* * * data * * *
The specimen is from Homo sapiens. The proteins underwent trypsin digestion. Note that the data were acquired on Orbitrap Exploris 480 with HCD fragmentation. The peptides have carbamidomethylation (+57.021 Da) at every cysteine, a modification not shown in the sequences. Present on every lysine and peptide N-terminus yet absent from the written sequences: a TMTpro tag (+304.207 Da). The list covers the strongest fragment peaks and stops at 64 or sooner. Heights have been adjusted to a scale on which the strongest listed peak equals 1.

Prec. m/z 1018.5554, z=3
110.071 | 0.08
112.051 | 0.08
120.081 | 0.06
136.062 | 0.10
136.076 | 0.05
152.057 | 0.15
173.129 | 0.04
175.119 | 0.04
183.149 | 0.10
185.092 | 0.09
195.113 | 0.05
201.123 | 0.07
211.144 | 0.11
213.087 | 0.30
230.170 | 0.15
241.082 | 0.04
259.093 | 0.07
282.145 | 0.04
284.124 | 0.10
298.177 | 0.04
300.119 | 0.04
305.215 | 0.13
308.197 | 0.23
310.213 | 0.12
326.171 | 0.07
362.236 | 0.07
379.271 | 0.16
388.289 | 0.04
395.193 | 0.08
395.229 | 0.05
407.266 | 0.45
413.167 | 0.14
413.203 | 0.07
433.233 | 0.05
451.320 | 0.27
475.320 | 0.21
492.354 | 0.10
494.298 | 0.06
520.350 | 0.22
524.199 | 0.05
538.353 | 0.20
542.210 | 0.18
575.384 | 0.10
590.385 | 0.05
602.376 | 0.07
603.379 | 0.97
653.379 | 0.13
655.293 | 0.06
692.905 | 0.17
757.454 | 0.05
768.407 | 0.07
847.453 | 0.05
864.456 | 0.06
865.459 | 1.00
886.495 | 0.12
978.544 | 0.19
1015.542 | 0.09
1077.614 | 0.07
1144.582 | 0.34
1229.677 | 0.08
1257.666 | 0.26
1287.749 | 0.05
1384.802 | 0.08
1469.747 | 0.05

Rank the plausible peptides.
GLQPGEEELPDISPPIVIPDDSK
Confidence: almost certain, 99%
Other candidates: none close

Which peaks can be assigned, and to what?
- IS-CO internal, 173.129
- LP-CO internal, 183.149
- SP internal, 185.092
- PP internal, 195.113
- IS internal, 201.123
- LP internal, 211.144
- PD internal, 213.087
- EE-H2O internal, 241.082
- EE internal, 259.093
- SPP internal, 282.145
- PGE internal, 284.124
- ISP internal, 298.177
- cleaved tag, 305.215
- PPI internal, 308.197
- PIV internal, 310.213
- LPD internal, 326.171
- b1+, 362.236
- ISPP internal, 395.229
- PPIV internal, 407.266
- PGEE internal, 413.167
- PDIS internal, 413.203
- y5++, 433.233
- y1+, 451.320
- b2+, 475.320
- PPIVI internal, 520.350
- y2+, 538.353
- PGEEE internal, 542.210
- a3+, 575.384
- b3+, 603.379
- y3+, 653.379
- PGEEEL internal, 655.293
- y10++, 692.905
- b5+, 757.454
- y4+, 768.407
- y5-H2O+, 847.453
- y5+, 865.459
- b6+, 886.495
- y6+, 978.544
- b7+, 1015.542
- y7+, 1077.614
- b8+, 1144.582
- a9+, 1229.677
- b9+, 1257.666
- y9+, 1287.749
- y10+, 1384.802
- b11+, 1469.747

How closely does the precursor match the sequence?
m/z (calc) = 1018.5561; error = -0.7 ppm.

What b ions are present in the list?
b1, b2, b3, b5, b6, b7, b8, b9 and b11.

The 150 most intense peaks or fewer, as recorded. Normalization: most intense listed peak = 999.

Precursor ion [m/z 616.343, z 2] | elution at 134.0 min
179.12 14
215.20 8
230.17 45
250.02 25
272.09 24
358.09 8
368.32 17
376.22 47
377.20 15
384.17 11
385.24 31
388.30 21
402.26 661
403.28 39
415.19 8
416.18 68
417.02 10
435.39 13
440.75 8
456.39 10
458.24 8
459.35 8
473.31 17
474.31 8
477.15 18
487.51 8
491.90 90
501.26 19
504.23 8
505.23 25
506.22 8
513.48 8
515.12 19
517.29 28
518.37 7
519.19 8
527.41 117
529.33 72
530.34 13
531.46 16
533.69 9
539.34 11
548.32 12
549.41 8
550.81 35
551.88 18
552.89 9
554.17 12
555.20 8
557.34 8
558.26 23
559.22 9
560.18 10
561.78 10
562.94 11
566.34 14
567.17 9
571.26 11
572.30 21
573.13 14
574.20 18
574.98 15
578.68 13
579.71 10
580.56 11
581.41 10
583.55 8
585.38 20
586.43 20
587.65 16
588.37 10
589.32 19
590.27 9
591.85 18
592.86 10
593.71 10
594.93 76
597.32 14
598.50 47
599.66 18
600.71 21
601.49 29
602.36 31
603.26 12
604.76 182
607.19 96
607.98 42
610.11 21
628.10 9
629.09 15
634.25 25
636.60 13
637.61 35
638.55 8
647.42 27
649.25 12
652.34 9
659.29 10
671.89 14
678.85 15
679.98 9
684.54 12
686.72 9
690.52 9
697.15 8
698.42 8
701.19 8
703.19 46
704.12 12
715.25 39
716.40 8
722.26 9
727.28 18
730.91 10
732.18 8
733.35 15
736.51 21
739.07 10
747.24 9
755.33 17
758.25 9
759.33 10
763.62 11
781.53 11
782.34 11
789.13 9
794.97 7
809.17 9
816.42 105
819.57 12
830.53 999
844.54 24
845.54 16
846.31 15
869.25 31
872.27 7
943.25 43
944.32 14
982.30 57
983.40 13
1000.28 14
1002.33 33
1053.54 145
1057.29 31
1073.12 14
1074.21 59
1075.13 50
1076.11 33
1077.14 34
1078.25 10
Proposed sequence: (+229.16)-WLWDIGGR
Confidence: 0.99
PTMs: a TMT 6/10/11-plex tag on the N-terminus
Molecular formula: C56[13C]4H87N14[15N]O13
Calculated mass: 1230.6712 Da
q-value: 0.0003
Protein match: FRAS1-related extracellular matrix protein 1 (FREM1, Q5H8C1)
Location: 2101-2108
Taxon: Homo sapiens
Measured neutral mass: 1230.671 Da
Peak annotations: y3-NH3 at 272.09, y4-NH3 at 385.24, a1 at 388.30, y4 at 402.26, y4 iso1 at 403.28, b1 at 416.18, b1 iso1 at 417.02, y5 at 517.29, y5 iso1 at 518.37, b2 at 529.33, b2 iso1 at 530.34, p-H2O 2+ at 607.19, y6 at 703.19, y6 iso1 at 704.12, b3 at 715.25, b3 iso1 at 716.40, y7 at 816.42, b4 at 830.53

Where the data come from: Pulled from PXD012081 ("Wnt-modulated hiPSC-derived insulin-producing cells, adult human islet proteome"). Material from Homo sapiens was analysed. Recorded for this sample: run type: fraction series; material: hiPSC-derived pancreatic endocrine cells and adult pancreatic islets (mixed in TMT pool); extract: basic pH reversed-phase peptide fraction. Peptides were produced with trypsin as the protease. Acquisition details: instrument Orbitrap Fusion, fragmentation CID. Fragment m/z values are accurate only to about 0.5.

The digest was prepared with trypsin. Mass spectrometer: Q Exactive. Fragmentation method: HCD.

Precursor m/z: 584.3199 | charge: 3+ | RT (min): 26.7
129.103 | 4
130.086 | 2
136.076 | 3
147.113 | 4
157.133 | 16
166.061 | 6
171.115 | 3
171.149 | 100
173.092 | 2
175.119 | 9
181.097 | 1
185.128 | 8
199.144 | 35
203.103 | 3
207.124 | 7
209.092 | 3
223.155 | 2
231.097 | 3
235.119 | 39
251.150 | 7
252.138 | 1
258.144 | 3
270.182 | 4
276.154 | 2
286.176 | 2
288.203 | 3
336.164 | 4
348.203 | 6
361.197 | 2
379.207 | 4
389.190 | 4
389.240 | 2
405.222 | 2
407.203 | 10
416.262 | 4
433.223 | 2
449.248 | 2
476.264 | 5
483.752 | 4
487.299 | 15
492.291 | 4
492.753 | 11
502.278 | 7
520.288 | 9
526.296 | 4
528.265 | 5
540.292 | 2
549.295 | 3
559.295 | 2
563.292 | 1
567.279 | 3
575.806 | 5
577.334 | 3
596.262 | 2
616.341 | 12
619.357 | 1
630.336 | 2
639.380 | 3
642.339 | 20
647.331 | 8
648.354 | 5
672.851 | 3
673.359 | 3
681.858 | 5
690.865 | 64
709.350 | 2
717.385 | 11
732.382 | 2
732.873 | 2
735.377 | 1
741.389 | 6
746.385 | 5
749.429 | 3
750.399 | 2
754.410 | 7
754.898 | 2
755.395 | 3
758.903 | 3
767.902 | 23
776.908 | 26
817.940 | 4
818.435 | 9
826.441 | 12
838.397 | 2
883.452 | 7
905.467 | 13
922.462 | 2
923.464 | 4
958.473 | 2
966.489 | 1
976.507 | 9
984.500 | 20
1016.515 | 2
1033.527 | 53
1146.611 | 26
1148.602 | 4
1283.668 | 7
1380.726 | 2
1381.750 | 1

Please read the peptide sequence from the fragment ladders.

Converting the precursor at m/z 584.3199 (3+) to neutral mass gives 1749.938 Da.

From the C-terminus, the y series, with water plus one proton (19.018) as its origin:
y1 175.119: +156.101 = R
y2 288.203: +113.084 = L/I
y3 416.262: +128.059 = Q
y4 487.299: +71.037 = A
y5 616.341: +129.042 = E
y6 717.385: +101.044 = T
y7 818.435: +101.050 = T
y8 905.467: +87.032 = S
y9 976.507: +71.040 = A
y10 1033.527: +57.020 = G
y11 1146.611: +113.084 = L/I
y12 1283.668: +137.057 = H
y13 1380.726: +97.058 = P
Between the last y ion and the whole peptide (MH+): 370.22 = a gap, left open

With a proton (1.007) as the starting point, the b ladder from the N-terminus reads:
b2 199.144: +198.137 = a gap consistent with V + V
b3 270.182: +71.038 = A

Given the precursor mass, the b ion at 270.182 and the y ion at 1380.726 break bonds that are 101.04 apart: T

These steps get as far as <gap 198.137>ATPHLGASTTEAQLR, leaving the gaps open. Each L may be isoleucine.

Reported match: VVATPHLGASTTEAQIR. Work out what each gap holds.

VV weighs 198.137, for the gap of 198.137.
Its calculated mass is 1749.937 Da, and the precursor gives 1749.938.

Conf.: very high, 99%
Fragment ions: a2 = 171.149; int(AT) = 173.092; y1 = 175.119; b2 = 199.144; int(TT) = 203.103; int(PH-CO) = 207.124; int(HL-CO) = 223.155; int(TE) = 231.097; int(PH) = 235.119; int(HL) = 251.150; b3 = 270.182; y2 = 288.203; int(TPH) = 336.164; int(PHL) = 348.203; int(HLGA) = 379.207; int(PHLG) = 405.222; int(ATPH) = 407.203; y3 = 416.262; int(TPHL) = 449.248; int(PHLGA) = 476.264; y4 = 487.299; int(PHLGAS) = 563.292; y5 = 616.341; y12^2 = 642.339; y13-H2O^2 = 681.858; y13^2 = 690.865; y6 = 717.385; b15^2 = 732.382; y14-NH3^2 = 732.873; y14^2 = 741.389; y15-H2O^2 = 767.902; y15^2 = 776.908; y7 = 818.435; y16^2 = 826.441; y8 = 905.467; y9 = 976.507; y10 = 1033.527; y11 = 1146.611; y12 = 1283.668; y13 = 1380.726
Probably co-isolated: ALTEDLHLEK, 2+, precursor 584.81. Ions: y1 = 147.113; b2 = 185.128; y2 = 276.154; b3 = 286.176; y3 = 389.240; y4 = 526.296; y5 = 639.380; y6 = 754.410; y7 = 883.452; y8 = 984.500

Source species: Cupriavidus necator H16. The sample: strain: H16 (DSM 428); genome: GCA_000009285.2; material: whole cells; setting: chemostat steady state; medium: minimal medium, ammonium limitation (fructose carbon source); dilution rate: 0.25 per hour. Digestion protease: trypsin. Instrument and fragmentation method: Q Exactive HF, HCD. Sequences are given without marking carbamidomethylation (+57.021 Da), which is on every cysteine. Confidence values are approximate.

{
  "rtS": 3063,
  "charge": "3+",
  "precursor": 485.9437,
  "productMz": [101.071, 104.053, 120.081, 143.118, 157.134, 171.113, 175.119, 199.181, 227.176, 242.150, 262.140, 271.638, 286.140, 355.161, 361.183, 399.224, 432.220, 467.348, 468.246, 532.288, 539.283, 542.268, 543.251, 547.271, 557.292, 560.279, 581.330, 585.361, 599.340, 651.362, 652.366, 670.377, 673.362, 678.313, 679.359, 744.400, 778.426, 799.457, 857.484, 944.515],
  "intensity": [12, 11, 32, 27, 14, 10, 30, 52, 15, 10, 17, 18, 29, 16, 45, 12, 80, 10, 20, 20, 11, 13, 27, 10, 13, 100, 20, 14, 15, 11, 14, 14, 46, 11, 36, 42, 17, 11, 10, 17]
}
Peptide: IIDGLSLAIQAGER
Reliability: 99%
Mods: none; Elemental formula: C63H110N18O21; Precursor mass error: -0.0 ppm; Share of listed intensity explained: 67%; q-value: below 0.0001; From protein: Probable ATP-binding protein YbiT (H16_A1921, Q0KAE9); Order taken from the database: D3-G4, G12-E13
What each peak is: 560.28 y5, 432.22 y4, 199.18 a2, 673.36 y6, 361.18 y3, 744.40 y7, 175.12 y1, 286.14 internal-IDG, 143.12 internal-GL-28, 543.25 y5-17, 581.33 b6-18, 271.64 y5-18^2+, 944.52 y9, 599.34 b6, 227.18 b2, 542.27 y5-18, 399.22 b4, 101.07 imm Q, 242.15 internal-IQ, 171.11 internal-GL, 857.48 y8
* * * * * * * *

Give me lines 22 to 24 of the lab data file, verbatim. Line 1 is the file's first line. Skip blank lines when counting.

298.177 | 0.04
300.119 | 0.04
305.215 | 0.13